‘You are not weak for needing help,’ my mother-in-law said. ‘It makes you so brave.’: Woman shares lifelong journey with anxiety, mental health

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The Early Days of Anxiety

“I learned what it was at 18 years old. It started in 4th grade, around age 10 after I switched from a public to a private school.

A few months into school, there was a social studies exam. My cousins came into town that night, so instead of studying, I played. I took the test the next day, knowing I had missed almost everything. Then we graded them. Before we even started, I knew I failed that exam miserably. My teacher started giving us the scores based on questions missed. I could feel my heart racing so fast, my stomach becoming a huge, knotted mess. I had never felt so nervous in my whole life.

I asked to go to the bathroom as my voice shook, you know, when you’re trying to prevent yourself from crying. I got to the bathroom, dropped to my knees next to the toilet, and sobbed. I felt like the knot in my stomach was going to turn to vomit very quickly.

I failed that test, and my parents were going to be so disappointed. Why didn’t I study? I shouldn’t have played; I should have been responsible. I just sat there distraught, afraid, not knowing what to do.

After a while, my teacher found me, and I told her my stomach was in so much pain. She called my mom, who took me to the Instacare at IHC. After waiting for what seemed like forever, the doctor saw me and said I was fine. Nothing was wrong with me. He mentioned an ulcer but that was the extent of information we received. So, for years, I battled daily migraines, headaches, waking up with stomach aches, fatigue, exhaustion, etc.

When I got into middle school, I finally had an MRI done because those headaches were not normal. Guess what? The MRI came back clear. Again, no conclusions were met.

After that, I just decided I was probably going to deal with those issues so I’d better get used to them.

Those symptoms were present in anything I did. At work, at school, in volleyball, in choir, at church, at the store, and pretty much everywhere else.

A young woman wearing a black jacket and a blue shirt
Courtesy of Alexis Graff

Knowledge and Pain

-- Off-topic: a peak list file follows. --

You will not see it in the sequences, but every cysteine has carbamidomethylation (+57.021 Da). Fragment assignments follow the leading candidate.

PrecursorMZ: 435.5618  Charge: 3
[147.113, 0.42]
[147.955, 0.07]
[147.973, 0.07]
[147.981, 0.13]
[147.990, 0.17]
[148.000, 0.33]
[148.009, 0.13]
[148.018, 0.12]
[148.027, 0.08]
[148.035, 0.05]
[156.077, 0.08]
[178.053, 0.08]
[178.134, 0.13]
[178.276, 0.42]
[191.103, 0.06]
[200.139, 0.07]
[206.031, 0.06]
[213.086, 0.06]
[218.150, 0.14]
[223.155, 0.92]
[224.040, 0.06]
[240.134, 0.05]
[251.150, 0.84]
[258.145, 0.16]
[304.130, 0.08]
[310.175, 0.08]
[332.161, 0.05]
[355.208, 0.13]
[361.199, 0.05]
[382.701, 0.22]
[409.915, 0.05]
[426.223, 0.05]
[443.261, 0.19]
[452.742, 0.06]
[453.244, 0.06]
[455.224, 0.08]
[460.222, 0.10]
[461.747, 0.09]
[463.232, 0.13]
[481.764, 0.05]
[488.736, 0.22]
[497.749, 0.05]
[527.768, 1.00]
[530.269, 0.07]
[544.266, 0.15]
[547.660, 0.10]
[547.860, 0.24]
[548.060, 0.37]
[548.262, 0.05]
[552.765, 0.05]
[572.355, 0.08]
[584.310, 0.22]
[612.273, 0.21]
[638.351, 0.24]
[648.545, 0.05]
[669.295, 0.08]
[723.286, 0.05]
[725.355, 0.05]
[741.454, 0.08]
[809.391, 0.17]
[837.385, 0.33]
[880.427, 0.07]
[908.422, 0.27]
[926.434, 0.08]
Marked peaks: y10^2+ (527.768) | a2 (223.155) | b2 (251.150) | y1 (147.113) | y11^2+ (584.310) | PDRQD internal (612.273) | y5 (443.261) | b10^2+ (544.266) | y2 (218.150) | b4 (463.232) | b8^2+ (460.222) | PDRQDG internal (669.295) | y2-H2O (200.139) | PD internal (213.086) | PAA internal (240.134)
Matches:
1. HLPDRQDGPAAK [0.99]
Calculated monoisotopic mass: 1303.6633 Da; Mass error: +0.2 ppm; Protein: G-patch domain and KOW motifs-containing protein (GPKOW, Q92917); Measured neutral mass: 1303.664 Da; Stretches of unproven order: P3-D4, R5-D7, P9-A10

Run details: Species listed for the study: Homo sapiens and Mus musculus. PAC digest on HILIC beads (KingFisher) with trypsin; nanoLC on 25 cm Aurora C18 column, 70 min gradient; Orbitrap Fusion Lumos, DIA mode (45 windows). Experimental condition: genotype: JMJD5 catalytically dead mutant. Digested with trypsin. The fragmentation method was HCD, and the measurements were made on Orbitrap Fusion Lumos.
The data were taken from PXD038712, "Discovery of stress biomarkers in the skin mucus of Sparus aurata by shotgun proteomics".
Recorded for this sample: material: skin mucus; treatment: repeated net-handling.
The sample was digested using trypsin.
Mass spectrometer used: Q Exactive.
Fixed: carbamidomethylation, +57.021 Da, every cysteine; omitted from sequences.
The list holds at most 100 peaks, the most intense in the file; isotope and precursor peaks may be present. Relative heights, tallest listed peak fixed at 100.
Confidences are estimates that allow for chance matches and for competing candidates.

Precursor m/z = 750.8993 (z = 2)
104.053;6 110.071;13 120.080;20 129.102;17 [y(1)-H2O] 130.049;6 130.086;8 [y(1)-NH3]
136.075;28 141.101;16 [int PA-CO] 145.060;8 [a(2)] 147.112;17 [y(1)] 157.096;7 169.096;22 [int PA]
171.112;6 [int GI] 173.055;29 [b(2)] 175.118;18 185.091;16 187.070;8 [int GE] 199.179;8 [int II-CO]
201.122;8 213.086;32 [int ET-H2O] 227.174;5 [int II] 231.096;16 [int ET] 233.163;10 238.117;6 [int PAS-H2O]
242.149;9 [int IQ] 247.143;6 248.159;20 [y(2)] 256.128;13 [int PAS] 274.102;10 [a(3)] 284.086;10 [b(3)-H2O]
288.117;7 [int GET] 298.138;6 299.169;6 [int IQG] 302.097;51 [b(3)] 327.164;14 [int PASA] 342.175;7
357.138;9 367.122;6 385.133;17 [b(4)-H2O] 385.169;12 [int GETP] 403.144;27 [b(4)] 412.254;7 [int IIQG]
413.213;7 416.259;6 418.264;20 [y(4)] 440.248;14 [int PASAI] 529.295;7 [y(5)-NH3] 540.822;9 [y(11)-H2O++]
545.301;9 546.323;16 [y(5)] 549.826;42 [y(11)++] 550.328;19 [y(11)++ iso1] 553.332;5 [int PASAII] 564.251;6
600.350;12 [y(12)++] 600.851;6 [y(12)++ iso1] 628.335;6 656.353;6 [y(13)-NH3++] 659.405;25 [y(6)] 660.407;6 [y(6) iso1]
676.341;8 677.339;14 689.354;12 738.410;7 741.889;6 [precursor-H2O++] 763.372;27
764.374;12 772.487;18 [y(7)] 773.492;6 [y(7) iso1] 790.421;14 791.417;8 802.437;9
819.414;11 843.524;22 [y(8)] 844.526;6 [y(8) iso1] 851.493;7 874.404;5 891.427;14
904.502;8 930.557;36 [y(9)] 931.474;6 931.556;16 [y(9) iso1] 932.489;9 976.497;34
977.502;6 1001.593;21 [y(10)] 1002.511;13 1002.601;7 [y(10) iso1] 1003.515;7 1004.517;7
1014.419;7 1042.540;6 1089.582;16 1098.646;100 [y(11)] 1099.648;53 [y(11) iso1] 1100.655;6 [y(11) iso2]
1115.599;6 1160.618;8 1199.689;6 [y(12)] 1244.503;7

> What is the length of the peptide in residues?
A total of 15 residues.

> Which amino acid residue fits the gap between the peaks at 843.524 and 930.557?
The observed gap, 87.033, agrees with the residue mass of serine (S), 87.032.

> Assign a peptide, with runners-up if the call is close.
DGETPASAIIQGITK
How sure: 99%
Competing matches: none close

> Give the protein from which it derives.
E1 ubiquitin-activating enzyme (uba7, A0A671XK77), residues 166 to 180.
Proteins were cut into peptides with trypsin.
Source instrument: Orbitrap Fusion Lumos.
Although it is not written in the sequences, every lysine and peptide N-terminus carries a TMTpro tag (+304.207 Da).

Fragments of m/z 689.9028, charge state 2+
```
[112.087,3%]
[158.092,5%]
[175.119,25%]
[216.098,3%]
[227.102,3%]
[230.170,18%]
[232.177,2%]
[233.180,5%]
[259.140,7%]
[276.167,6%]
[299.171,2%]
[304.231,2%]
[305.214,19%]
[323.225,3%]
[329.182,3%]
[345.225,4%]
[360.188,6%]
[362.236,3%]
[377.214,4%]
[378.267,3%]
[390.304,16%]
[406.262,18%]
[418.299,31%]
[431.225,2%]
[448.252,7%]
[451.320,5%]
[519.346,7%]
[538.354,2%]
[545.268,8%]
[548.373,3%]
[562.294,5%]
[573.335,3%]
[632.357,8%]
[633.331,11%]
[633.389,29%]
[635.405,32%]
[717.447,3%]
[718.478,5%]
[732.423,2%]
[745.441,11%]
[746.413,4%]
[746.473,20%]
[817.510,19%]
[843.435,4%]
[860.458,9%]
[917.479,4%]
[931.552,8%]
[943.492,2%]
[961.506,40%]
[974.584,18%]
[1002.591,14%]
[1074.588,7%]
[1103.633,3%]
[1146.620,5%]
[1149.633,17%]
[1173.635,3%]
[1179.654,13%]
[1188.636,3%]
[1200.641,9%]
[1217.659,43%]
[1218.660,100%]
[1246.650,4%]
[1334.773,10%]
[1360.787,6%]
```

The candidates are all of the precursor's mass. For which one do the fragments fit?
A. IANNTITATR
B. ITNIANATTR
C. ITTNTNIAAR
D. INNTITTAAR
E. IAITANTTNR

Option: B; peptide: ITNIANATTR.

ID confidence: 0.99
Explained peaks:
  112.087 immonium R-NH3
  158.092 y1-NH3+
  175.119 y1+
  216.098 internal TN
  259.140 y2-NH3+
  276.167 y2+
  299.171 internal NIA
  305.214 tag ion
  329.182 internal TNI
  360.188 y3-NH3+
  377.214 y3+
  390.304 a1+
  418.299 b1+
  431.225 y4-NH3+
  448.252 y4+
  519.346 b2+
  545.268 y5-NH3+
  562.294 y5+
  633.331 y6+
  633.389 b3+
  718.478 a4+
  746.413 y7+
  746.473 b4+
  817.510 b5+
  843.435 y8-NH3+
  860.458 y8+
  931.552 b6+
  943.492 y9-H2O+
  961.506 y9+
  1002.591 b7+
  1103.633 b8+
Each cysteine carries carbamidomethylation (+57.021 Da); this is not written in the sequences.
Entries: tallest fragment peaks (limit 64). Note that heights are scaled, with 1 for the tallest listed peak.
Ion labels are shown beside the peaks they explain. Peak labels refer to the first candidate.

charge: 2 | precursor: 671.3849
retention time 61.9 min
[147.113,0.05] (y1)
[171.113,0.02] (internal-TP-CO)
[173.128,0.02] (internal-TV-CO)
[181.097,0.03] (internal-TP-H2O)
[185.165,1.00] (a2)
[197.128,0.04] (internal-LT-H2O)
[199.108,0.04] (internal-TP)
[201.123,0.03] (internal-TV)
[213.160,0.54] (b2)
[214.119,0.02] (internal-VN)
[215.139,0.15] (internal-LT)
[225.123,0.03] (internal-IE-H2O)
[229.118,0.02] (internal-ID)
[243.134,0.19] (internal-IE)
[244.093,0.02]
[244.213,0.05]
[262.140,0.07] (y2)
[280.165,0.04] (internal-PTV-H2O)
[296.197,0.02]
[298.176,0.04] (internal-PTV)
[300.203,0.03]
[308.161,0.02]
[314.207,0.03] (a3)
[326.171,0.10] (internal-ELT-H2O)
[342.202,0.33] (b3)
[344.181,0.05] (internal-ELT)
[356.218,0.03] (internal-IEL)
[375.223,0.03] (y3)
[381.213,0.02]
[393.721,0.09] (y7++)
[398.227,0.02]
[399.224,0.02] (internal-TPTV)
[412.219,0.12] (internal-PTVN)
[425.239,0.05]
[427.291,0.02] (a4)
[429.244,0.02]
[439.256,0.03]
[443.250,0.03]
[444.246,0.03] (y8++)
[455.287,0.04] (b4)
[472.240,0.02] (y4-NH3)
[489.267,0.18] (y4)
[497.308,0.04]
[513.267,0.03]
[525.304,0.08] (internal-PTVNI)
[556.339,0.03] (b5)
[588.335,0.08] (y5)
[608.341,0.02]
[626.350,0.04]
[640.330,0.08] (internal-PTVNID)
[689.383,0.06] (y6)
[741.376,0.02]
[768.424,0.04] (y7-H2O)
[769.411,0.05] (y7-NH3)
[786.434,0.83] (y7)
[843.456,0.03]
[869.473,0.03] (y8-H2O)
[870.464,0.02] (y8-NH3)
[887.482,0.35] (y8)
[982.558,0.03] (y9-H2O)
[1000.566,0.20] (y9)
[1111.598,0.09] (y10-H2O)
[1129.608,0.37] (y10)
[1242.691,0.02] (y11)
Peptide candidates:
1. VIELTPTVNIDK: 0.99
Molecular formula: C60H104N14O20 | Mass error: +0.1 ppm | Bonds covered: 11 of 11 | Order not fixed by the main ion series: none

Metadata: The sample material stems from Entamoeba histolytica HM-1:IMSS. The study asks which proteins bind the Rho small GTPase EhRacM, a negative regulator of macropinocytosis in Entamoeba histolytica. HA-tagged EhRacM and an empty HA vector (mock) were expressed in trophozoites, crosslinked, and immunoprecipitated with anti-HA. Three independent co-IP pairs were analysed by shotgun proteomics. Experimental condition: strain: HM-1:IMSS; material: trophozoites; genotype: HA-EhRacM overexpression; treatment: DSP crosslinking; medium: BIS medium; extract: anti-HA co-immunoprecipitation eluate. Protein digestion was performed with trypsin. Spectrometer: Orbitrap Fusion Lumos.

I graduated high school in 2014 and started college. That’s when everything came to light. There I was studying psychology, and we were discussing different mental disorders. As the professor went over GAD (generalized anxiety disorder), I felt so much relief. I no longer felt alone and misunderstood. I felt like I belonged. I knew after struggling on my own for 8 years through anxiety, other people were going through situations where they felt those same feelings.

The next year, 2015, I began experiencing depression. I found myself thinking of suicide daily. I would cry every night after work because I didn’t want to wake up to another day of depression. One night, I was watching Grey’s Anatomy with my hubby of almost a year. I got up, walked from our tiny entry/living room area, through a doorway, and into a small kitchen where I kept my scriptures.

A woman and her husband together dressed up for an event
Courtesy of Alexis Graff

I sat at one of the stools that was tucked under our little counter-height table. I opened my scriptures and tried to read as tears rolled down my cheeks and onto the pages. My husband came in and asked what I was doing. I told him, ‘I’m just trying to find some sort of joy or happiness even if it is just for a second.’

I felt hopeless, worthless, and useless. I wondered why I had to experience such awful depression. I asked God every day, ‘Why me?’

I can now say how grateful I am for those experiences. Without them, I wouldn’t be able to speak to adolescents about my own experiences. Anyone can stand up and share numbers about mental health or suicide but listening to other people’s stories about how they have overcome hardships is inspiring, not to mention relatable.

A woman with her husband outside, both are wearing grey sweatshirts
Courtesy of Alexis Graff

Sharing My Experiences